Valverde, Oscar , Blackwood, Christopher .
Functional traits in fine roots: integrating below and above ground traits in Angiosperms.
The study of the relationships among chemical and morphological traits has been broadly used in plant ecology to understand the physiological and anatomical constraints that shaped plant adaptations to their environment. Fine roots (the most distal portions of the root system) have rarely been studied in this context. More importantly, few studies have linked functional traits at the entire plant level, limiting our ability to predict whether plant organ evolution is coordinated in plants. It has been hypothesized that functional traits in leaves reflect an integrated life history strategy. One hypothesis is that similar trade-offs will be found in root traits. Alternatively it is possible that root traits could be highly conserved phylogenetically due to complex fungal symbiotic relationships,decoupling root traits from above ground organs. In this study we test the hypothesis of coordinated traits by analyzing morphological and chemical traits for 34 woody species representing three main Angiosperm clades (Asterid,Magnolid and Rosid); all of them associated with arbuscular mycorrhizal fungi (AMF). Root, leaf, twig and branch samples were obtained from four individuals of each species located in two different common gardens. Entire root systems were dissected into three separate root orders. Fifteen morphological and chemical traits were determined for each plant organ, including specific tissue area, N content, polar extractives, and acid hydrolyzable compounds. Our results did not support the hypothesis of a single axis of variation explaining trait variation across plant organs. In fact, we found low correlation not only between above and below ground tissues, but also between leaves and branches as well. Only N concentration was consistently correlated across all plant organs. We found the typical positive relationship between N concentration and leaf morphology, but not between N and root morphology. In support of the phylogenetic hypothesis, we found a more phylogenetically conserved trait distribution among below ground than above ground tissues. Magnolid root morphology was consistently different from other angiosperms, whereas Rosid root chemical composition was substantially different from the other two clades. We conclude that different selective forces act upon the evolution of functional traits in different plant tissues. For roots, evolutionary trends are probably better explained as alternative acquisition pathways, possibly strongly influenced by their mycorrhizal dependence and constrained by plant phylogeny.Further studies should focus on the role of root morphology and chemistry on the assemblage of mycorrhizal communities.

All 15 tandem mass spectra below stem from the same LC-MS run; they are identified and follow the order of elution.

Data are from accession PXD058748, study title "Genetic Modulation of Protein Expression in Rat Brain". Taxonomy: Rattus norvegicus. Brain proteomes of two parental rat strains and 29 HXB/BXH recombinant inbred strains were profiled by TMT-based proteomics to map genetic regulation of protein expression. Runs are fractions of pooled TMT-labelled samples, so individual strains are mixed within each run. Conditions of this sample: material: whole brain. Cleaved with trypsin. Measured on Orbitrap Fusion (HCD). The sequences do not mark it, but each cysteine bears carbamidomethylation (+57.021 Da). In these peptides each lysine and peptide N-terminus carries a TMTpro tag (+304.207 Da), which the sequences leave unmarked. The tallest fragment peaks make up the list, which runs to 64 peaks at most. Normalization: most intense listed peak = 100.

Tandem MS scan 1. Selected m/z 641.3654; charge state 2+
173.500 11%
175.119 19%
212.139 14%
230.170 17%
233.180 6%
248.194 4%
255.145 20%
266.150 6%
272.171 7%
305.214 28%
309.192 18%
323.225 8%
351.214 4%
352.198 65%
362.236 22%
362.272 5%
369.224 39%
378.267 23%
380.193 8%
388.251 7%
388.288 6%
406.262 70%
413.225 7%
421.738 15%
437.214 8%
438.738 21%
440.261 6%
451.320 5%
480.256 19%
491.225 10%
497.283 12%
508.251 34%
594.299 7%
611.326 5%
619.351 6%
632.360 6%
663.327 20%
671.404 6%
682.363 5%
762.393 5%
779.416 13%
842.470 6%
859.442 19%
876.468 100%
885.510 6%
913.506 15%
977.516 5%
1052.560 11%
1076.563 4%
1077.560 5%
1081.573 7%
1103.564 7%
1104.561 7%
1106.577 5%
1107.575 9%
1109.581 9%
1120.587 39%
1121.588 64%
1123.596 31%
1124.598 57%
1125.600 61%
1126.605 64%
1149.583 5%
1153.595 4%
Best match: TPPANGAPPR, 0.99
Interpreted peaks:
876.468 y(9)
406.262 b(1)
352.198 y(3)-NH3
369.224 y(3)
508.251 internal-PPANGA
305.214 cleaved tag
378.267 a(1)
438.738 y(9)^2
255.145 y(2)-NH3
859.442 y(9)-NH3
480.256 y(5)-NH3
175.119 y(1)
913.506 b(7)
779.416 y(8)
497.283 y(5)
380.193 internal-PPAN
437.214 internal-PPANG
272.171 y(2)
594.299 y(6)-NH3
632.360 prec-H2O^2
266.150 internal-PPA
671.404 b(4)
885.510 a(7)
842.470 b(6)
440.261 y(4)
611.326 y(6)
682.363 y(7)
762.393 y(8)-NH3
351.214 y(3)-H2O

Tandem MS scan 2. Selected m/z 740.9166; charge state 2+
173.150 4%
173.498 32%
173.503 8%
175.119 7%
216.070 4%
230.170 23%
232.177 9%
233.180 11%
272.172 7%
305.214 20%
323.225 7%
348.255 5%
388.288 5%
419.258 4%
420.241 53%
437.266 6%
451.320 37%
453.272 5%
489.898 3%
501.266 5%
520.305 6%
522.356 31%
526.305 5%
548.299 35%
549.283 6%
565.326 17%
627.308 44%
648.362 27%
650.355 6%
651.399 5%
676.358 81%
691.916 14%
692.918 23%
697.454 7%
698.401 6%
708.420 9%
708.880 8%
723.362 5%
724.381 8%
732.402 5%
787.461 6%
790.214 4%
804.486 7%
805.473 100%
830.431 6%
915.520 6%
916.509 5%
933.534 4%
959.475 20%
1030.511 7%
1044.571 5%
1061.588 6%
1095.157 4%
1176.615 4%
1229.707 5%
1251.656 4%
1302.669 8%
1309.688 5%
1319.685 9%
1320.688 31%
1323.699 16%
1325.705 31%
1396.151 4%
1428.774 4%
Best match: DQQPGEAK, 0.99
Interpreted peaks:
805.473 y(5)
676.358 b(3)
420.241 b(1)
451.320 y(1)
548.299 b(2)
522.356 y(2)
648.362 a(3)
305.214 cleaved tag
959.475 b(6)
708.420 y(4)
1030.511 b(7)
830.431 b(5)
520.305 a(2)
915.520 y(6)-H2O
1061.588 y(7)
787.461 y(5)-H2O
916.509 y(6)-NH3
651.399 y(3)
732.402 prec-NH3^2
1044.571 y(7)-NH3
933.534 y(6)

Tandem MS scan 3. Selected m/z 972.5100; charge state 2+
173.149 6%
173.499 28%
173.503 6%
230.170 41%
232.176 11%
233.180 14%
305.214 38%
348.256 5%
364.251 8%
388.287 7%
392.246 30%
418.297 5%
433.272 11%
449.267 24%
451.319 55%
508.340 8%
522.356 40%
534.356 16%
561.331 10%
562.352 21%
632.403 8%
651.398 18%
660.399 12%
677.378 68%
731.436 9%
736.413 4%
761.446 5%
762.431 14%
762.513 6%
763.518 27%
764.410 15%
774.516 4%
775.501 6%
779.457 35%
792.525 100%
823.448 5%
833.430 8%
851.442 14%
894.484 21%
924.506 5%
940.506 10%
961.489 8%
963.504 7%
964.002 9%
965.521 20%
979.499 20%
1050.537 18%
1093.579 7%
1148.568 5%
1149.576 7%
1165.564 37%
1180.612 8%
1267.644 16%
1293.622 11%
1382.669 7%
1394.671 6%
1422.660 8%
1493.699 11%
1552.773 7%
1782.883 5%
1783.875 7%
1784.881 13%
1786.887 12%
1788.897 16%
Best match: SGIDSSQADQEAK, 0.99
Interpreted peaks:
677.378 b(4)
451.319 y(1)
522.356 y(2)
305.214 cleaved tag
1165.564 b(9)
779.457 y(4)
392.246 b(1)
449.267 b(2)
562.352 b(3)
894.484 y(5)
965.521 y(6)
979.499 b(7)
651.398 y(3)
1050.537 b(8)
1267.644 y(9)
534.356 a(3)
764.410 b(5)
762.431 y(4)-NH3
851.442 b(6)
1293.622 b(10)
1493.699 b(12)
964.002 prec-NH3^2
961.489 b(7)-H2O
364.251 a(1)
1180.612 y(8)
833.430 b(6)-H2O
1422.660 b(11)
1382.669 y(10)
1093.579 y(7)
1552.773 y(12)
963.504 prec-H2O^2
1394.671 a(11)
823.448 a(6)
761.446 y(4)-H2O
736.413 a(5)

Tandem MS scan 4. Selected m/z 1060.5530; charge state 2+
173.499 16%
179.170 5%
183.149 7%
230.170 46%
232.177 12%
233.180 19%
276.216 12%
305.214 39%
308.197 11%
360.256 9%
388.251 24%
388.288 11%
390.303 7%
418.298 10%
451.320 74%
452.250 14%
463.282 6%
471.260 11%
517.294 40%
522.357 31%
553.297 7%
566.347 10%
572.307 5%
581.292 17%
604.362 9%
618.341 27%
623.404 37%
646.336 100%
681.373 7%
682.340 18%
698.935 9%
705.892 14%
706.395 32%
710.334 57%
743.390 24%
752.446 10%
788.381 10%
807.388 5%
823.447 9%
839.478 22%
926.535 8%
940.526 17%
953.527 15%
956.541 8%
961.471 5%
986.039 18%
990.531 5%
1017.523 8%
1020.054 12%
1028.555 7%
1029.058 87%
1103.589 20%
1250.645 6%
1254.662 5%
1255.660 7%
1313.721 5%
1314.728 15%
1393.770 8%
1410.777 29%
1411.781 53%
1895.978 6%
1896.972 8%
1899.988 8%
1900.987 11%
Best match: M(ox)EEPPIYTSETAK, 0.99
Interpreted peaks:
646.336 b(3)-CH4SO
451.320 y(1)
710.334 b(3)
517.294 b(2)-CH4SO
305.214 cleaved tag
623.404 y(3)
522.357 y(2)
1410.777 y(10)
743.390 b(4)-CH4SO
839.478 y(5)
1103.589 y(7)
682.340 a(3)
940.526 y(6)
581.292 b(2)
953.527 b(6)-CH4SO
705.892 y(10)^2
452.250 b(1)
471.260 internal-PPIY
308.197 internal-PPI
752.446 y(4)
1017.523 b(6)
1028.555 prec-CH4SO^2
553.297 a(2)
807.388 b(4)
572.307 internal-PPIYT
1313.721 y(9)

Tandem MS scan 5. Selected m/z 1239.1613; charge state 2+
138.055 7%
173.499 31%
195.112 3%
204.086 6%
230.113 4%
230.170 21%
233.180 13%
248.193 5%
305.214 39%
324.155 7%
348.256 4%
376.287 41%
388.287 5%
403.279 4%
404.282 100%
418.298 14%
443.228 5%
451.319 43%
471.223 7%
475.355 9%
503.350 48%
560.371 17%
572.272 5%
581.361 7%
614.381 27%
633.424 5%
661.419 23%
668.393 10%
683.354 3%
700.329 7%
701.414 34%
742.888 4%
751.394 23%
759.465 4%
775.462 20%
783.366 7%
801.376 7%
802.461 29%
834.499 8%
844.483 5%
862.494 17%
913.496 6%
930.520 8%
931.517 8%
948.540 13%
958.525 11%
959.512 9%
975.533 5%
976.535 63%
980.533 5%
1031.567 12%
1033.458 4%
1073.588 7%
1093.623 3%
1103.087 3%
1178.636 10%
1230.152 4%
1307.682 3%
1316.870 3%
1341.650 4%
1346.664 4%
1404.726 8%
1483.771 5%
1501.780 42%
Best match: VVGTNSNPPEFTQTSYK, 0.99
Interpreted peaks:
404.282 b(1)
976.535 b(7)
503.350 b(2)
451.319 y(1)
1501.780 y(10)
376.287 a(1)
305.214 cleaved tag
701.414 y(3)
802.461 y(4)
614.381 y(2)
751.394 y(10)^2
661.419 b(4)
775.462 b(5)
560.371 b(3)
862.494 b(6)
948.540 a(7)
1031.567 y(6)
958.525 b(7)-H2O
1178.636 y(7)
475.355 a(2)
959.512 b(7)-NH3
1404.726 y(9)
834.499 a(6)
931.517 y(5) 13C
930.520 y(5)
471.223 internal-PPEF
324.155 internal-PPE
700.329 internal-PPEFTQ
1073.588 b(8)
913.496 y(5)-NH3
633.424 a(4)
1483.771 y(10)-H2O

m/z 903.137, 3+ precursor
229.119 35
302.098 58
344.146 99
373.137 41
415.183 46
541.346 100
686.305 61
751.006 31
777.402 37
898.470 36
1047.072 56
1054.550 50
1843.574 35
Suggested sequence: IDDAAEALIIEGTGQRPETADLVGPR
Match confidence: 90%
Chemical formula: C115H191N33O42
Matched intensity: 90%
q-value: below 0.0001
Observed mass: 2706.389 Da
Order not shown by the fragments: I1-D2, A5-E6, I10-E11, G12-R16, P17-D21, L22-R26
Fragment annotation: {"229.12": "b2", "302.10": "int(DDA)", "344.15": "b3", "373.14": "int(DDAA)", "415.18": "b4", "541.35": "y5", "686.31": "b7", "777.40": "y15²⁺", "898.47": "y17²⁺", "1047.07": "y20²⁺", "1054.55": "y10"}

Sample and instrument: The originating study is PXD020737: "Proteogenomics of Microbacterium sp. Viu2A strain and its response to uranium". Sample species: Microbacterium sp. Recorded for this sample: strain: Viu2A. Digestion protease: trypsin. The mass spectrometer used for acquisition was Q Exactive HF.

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1 - 621 Franklin Av, Kent, OH, 44240, USA
2 - Kent State University, Biological Sciences, 125 Cunningham Hall, Kent, OH, 44240, USA
Presentation Type: Oral Paper:Papers for Sections
Location: Union B/Hyatt
Date: Tuesday, July 10th, 2012
Time: 1:30 PM